“If you love me, you will keep my commandments,” (John 14:15).
One of the silliest lines in an old movie (“Love Story”) is the one where a character declares, “Love means never having to say you’re sorry.”
Two thoughts come to mind here; the first is that, assuming we’re human, we will make mistakes, and thus need to say, “I’m sorry.” The second is, woe betide the relationship where one partner actually thinks he never errs and so never has to say, “I’m sorry.”
Old hippies will remember the “love is free” slogan. The tragedy is that not even lust is free; it carries heavy consequences emotionally, physically and spiritually.
But true love certainly is not free. It always carries with it obligations. A loving parent nurtures and protects his child; a loving spouse remains true to his marriage partner; a creator provides for our redemption, and continues to guide and help his creatures.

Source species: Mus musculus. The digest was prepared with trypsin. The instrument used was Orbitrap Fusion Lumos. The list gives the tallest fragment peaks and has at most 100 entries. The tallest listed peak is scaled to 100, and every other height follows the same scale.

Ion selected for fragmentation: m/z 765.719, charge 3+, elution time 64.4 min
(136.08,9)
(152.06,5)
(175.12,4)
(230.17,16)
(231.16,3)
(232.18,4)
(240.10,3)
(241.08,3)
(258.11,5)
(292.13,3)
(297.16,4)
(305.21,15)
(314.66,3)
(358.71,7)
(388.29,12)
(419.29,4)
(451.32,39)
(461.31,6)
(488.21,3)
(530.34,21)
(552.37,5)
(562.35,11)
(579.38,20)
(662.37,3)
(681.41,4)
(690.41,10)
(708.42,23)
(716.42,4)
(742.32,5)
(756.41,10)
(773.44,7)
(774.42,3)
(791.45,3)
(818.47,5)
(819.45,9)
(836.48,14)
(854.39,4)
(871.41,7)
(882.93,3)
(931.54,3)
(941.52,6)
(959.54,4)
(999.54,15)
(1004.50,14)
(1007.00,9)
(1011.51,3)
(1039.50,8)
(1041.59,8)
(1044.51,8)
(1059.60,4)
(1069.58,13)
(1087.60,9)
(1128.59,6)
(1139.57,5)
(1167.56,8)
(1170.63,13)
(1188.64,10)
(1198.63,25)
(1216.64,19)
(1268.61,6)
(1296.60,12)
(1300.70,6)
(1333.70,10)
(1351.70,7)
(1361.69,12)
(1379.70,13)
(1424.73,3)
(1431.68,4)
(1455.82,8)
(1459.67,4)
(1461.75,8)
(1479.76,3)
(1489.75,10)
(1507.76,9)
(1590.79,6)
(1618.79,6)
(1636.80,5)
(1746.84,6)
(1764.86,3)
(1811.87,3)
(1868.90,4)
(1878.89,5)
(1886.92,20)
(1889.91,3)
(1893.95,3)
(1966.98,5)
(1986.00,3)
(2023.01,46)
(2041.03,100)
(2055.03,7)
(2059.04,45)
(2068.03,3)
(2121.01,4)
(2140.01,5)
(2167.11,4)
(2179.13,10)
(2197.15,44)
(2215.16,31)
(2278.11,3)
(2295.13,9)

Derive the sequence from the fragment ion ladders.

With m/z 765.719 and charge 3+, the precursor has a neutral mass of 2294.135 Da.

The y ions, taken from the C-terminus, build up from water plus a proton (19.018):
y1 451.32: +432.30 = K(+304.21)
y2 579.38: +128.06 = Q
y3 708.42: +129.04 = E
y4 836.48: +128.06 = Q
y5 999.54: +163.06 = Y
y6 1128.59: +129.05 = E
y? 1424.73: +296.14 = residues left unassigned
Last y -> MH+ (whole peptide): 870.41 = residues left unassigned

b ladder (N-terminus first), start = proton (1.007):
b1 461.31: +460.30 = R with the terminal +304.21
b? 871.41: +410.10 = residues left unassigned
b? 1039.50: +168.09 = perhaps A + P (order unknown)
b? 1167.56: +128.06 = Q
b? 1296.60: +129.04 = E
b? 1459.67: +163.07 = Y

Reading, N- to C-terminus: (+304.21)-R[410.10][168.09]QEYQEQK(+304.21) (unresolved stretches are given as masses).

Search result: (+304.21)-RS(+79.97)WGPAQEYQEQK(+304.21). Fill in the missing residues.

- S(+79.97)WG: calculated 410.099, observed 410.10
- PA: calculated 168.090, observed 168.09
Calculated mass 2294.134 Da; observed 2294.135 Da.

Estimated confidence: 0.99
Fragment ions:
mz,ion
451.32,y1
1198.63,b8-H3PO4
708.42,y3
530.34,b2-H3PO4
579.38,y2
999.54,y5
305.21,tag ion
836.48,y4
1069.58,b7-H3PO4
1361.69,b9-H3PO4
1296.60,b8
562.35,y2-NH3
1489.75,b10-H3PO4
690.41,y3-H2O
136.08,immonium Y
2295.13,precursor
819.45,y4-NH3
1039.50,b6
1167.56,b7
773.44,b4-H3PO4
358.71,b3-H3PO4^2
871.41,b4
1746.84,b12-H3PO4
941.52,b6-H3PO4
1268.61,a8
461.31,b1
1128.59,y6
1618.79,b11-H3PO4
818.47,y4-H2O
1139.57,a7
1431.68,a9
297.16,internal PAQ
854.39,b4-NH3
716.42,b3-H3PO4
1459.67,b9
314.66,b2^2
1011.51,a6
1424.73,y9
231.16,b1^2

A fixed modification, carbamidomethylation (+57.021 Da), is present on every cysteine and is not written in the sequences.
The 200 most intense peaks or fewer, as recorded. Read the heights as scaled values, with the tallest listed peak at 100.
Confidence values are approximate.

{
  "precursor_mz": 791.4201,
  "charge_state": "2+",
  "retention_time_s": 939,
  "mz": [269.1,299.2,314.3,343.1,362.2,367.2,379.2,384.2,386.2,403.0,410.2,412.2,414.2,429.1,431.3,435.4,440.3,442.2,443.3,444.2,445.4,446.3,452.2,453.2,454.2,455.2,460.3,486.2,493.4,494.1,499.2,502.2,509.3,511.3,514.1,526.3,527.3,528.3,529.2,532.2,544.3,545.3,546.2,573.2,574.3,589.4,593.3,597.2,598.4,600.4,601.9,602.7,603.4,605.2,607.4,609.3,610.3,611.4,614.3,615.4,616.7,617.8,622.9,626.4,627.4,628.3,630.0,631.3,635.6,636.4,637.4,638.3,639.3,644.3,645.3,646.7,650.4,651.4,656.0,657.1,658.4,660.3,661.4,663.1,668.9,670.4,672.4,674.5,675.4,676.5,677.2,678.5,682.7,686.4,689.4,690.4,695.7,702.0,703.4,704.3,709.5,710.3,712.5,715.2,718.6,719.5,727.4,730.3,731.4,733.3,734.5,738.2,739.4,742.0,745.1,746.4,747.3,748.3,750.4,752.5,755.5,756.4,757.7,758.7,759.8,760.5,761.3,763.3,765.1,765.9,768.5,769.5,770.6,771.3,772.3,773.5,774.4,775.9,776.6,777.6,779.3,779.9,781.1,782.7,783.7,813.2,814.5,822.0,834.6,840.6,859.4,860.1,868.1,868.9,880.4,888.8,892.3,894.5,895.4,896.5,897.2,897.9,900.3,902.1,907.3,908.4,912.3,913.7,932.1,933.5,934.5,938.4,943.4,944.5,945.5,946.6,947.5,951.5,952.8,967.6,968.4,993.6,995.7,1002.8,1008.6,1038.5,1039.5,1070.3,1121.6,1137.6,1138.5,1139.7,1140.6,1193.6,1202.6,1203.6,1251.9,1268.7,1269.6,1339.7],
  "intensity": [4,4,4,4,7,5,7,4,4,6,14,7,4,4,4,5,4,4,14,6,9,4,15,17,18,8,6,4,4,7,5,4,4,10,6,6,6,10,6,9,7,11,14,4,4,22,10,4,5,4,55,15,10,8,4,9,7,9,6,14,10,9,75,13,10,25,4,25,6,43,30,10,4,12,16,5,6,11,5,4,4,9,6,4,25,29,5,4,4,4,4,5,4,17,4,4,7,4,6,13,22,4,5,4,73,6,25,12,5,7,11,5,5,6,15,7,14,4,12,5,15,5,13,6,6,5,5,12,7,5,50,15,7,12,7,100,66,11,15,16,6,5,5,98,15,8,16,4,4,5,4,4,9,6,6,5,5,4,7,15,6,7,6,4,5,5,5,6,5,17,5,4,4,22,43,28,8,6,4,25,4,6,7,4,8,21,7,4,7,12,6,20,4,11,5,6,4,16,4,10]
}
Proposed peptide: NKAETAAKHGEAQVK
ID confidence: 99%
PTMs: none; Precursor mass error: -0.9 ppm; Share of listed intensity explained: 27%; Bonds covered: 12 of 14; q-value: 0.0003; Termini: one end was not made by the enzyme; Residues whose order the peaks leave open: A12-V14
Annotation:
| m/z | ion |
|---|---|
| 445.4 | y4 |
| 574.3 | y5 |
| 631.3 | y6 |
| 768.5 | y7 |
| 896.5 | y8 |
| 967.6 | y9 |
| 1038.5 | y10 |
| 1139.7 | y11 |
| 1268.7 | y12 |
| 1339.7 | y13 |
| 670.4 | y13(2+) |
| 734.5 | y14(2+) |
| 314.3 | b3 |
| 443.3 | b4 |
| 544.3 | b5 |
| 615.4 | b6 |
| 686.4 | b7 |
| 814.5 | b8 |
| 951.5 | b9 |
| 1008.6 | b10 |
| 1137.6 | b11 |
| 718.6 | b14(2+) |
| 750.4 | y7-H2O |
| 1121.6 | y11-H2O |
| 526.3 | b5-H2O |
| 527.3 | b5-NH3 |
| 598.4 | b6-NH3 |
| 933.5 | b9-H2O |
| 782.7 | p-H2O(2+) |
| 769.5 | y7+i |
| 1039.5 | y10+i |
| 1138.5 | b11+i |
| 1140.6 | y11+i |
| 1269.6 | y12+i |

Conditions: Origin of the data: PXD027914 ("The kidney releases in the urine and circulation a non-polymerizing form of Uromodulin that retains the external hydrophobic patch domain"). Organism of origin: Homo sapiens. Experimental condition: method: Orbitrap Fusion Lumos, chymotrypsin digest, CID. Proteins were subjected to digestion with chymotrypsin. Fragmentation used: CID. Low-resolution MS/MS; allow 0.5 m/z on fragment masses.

“I appeal to you therefore brothers, by the mercies of God, that you present your bodies as a living sacrifice, holy and acceptable to God, which is your spiritual service” (Romans 12:1).
God’s claim on our self sacrifice is always founded on his mercies. The thing that makes our love for God so insipid, so watery weak, is the fact that we don’t see the obligations of love – discipleship, commitment, service, obedience. Thus, our marriages are considered “on probation,” our commitment to a church is contingent upon that church pleasing us (that’s a church’s purpose, isn’t it? To please us?), and our commitment to each other is as thin as some Hollywood actresses’ commitment to virtue.
To claim to love and know God without acknowledging God’s claim upon us is hollow. Worse, it is a blatant contradiction in terms. “Freely you have received,” Jesus declared, “freely give” (Matthew 10:8).
Love was given freely; it wasn’t free.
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